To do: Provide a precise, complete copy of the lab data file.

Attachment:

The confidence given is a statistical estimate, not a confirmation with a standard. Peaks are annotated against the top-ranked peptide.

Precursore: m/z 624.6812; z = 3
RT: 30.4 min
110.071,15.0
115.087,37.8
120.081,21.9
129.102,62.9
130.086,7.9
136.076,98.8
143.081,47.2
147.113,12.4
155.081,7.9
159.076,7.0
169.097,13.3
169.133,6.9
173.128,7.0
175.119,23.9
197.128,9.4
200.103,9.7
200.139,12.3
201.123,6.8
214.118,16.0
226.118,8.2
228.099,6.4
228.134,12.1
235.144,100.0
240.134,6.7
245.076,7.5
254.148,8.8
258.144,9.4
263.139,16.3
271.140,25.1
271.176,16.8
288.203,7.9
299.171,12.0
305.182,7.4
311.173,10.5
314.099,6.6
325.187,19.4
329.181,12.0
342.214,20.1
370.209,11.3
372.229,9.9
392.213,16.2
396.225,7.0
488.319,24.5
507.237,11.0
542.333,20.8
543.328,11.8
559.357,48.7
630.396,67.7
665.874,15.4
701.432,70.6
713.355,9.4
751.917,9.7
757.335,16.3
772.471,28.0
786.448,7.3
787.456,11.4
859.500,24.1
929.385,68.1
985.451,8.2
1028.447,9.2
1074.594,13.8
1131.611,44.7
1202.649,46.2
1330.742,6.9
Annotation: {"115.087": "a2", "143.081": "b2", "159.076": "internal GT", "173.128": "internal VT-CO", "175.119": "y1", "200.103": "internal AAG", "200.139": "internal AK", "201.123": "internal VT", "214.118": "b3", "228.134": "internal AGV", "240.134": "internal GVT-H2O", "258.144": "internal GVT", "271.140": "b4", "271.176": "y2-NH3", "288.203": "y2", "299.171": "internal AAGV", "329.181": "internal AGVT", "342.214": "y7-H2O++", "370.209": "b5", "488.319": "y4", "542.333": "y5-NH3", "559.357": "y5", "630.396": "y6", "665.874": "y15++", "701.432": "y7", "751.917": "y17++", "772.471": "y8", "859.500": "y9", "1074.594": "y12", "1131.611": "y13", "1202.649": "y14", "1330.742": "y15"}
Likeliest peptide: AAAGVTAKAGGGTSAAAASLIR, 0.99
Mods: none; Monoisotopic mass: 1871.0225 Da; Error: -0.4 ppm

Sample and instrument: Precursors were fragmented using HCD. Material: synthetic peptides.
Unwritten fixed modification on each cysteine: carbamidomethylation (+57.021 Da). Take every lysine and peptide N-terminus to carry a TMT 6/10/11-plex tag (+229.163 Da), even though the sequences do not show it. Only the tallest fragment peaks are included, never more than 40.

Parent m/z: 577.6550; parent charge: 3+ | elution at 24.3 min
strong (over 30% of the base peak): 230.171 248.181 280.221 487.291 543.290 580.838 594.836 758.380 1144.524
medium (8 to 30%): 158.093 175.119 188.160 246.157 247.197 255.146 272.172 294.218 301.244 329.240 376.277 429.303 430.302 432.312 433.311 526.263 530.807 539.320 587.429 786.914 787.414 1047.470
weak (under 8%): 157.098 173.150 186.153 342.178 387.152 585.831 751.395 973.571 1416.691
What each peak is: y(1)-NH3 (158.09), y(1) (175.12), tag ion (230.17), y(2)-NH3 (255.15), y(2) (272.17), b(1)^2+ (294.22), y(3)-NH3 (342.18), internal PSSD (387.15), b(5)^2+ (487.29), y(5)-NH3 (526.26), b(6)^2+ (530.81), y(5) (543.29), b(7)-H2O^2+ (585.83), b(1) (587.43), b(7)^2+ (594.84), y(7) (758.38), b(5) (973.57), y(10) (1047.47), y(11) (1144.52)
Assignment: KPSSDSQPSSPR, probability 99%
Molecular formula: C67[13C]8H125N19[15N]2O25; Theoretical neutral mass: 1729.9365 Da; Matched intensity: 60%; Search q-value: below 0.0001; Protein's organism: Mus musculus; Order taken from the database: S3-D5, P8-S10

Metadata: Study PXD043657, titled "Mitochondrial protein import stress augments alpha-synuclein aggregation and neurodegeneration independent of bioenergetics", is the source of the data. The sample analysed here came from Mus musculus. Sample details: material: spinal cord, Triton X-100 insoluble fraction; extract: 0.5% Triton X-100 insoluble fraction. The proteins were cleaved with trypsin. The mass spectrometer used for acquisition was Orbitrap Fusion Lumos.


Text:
The confidence given is a statistical estimate, not a confirmation with a standard. Peaks are annotated against the top-ranked peptide.

Precursore: m/z 624.6812; z = 3
RT: 30.4 min
110.071,15.0
115.087,37.8
120.081,21.9
129.102,62.9
130.086,7.9
136.076,98.8
143.081,47.2
147.113,12.4
155.081,7.9
159.076,7.0
169.097,13.3
169.133,6.9
173.128,7.0
175.119,23.9
197.128,9.4
200.103,9.7
200.139,12.3
201.123,6.8
214.118,16.0
226.118,8.2
228.099,6.4
228.134,12.1
235.144,100.0
240.134,6.7
245.076,7.5
254.148,8.8
258.144,9.4
263.139,16.3
271.140,25.1
271.176,16.8
288.203,7.9
299.171,12.0
305.182,7.4
311.173,10.5
314.099,6.6
325.187,19.4
329.181,12.0
342.214,20.1
370.209,11.3
372.229,9.9
392.213,16.2
396.225,7.0
488.319,24.5
507.237,11.0
542.333,20.8
543.328,11.8
559.357,48.7
630.396,67.7
665.874,15.4
701.432,70.6
713.355,9.4
751.917,9.7
757.335,16.3
772.471,28.0
786.448,7.3
787.456,11.4
859.500,24.1
929.385,68.1
985.451,8.2
1028.447,9.2
1074.594,13.8
1131.611,44.7
1202.649,46.2
1330.742,6.9
Annotation: {"115.087": "a2", "143.081": "b2", "159.076": "internal GT", "173.128": "internal VT-CO", "175.119": "y1", "200.103": "internal AAG", "200.139": "internal AK", "201.123": "internal VT", "214.118": "b3", "228.134": "internal AGV", "240.134": "internal GVT-H2O", "258.144": "internal GVT", "271.140": "b4", "271.176": "y2-NH3", "288.203": "y2", "299.171": "internal AAGV", "329.181": "internal AGVT", "342.214": "y7-H2O++", "370.209": "b5", "488.319": "y4", "542.333": "y5-NH3", "559.357": "y5", "630.396": "y6", "665.874": "y15++", "701.432": "y7", "751.917": "y17++", "772.471": "y8", "859.500": "y9", "1074.594": "y12", "1131.611": "y13", "1202.649": "y14", "1330.742": "y15"}
Likeliest peptide: AAAGVTAKAGGGTSAAAASLIR, 0.99
Mods: none; Monoisotopic mass: 1871.0225 Da; Error: -0.4 ppm

Sample and instrument: Precursors were fragmented using HCD. Material: synthetic peptides.
Unwritten fixed modification on each cysteine: carbamidomethylation (+57.021 Da). Take every lysine and peptide N-terminus to carry a TMT 6/10/11-plex tag (+229.163 Da), even though the sequences do not show it. Only the tallest fragment peaks are included, never more than 40.

Parent m/z: 577.6550; parent charge: 3+ | elution at 24.3 min
strong (over 30% of the base peak): 230.171 248.181 280.221 487.291 543.290 580.838 594.836 758.380 1144.524
medium (8 to 30%): 158.093 175.119 188.160 246.157 247.197 255.146 272.172 294.218 301.244 329.240 376.277 429.303 430.302 432.312 433.311 526.263 530.807 539.320 587.429 786.914 787.414 1047.470
weak (under 8%): 157.098 173.150 186.153 342.178 387.152 585.831 751.395 973.571 1416.691
What each peak is: y(1)-NH3 (158.09), y(1) (175.12), tag ion (230.17), y(2)-NH3 (255.15), y(2) (272.17), b(1)^2+ (294.22), y(3)-NH3 (342.18), internal PSSD (387.15), b(5)^2+ (487.29), y(5)-NH3 (526.26), b(6)^2+ (530.81), y(5) (543.29), b(7)-H2O^2+ (585.83), b(1) (587.43), b(7)^2+ (594.84), y(7) (758.38), b(5) (973.57), y(10) (1047.47), y(11) (1144.52)
Assignment: KPSSDSQPSSPR, probability 99%
Molecular formula: C67[13C]8H125N19[15N]2O25; Theoretical neutral mass: 1729.9365 Da; Matched intensity: 60%; Search q-value: below 0.0001; Protein's organism: Mus musculus; Order taken from the database: S3-D5, P8-S10

Metadata: Study PXD043657, titled "Mitochondrial protein import stress augments alpha-synuclein aggregation and neurodegeneration independent of bioenergetics", is the source of the data. The sample analysed here came from Mus musculus. Sample details: material: spinal cord, Triton X-100 insoluble fraction; extract: 0.5% Triton X-100 insoluble fraction. The proteins were cleaved with trypsin. The mass spectrometer used for acquisition was Orbitrap Fusion Lumos.